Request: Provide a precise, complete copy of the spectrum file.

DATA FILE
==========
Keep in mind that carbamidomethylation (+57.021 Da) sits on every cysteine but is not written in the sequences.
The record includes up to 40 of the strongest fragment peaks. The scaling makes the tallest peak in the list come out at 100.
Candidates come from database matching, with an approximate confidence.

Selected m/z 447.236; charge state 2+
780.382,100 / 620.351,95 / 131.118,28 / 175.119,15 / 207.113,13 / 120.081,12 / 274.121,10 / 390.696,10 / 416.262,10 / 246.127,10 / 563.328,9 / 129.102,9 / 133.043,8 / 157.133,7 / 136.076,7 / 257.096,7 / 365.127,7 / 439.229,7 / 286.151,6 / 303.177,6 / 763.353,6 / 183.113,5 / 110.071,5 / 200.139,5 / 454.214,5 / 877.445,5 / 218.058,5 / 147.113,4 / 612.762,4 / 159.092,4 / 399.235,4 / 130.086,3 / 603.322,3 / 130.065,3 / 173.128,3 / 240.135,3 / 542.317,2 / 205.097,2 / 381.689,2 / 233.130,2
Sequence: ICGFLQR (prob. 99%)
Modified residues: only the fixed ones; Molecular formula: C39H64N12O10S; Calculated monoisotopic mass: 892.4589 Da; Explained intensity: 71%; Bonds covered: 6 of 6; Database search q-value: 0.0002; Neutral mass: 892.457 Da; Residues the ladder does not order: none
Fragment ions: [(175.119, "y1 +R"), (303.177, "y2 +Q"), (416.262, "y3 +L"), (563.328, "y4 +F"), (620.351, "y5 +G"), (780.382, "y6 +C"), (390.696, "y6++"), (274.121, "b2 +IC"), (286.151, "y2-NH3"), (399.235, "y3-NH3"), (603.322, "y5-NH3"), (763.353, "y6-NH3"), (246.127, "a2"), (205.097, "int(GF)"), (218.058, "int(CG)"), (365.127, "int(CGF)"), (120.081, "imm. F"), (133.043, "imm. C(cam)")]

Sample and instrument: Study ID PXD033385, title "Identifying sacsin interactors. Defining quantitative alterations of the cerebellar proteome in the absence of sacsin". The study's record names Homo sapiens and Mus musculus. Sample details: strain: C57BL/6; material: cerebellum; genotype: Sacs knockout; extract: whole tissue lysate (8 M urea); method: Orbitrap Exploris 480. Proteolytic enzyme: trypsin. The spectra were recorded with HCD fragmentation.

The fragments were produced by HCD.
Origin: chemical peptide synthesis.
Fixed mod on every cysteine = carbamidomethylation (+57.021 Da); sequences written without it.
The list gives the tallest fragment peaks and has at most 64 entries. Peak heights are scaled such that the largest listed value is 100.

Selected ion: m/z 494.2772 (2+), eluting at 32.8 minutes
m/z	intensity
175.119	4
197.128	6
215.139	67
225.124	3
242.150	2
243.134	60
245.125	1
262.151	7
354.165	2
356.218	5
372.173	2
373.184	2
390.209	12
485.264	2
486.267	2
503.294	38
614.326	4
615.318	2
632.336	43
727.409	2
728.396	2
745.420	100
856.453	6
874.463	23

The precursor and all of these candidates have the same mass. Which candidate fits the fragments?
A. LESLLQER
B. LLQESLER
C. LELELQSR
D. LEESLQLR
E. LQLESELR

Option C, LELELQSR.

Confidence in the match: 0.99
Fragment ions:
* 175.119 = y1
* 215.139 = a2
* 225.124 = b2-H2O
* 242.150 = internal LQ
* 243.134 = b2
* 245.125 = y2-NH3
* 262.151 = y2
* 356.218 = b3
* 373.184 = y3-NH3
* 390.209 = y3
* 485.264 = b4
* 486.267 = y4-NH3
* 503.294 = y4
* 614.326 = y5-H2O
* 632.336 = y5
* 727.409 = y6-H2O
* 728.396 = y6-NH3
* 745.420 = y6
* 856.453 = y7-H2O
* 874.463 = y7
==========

Keep in mind that carbamidomethylation (+57.021 Da) sits on every cysteine but is not written in the sequences.
The record includes up to 40 of the strongest fragment peaks. The scaling makes the tallest peak in the list come out at 100.
Candidates come from database matching, with an approximate confidence.

Selected m/z 447.236; charge state 2+
780.382,100 / 620.351,95 / 131.118,28 / 175.119,15 / 207.113,13 / 120.081,12 / 274.121,10 / 390.696,10 / 416.262,10 / 246.127,10 / 563.328,9 / 129.102,9 / 133.043,8 / 157.133,7 / 136.076,7 / 257.096,7 / 365.127,7 / 439.229,7 / 286.151,6 / 303.177,6 / 763.353,6 / 183.113,5 / 110.071,5 / 200.139,5 / 454.214,5 / 877.445,5 / 218.058,5 / 147.113,4 / 612.762,4 / 159.092,4 / 399.235,4 / 130.086,3 / 603.322,3 / 130.065,3 / 173.128,3 / 240.135,3 / 542.317,2 / 205.097,2 / 381.689,2 / 233.130,2
Sequence: ICGFLQR (prob. 99%)
Modified residues: only the fixed ones; Molecular formula: C39H64N12O10S; Calculated monoisotopic mass: 892.4589 Da; Explained intensity: 71%; Bonds covered: 6 of 6; Database search q-value: 0.0002; Neutral mass: 892.457 Da; Residues the ladder does not order: none
Fragment ions: [(175.119, "y1 +R"), (303.177, "y2 +Q"), (416.262, "y3 +L"), (563.328, "y4 +F"), (620.351, "y5 +G"), (780.382, "y6 +C"), (390.696, "y6++"), (274.121, "b2 +IC"), (286.151, "y2-NH3"), (399.235, "y3-NH3"), (603.322, "y5-NH3"), (763.353, "y6-NH3"), (246.127, "a2"), (205.097, "int(GF)"), (218.058, "int(CG)"), (365.127, "int(CGF)"), (120.081, "imm. F"), (133.043, "imm. C(cam)")]

Sample and instrument: Study ID PXD033385, title "Identifying sacsin interactors. Defining quantitative alterations of the cerebellar proteome in the absence of sacsin". The study's record names Homo sapiens and Mus musculus. Sample details: strain: C57BL/6; material: cerebellum; genotype: Sacs knockout; extract: whole tissue lysate (8 M urea); method: Orbitrap Exploris 480. Proteolytic enzyme: trypsin. The spectra were recorded with HCD fragmentation.

The fragments were produced by HCD.
Origin: chemical peptide synthesis.
Fixed mod on every cysteine = carbamidomethylation (+57.021 Da); sequences written without it.
The list gives the tallest fragment peaks and has at most 64 entries. Peak heights are scaled such that the largest listed value is 100.

Selected ion: m/z 494.2772 (2+), eluting at 32.8 minutes
m/z	intensity
175.119	4
197.128	6
215.139	67
225.124	3
242.150	2
243.134	60
245.125	1
262.151	7
354.165	2
356.218	5
372.173	2
373.184	2
390.209	12
485.264	2
486.267	2
503.294	38
614.326	4
615.318	2
632.336	43
727.409	2
728.396	2
745.420	100
856.453	6
874.463	23

The precursor and all of these candidates have the same mass. Which candidate fits the fragments?
A. LESLLQER
B. LLQESLER
C. LELELQSR
D. LEESLQLR
E. LQLESELR

Option C, LELELQSR.

Confidence in the match: 0.99
Fragment ions:
* 175.119 = y1
* 215.139 = a2
* 225.124 = b2-H2O
* 242.150 = internal LQ
* 243.134 = b2
* 245.125 = y2-NH3
* 262.151 = y2
* 356.218 = b3
* 373.184 = y3-NH3
* 390.209 = y3
* 485.264 = b4
* 486.267 = y4-NH3
* 503.294 = y4
* 614.326 = y5-H2O
* 632.336 = y5
* 727.409 = y6-H2O
* 728.396 = y6-NH3
* 745.420 = y6
* 856.453 = y7-H2O
* 874.463 = y7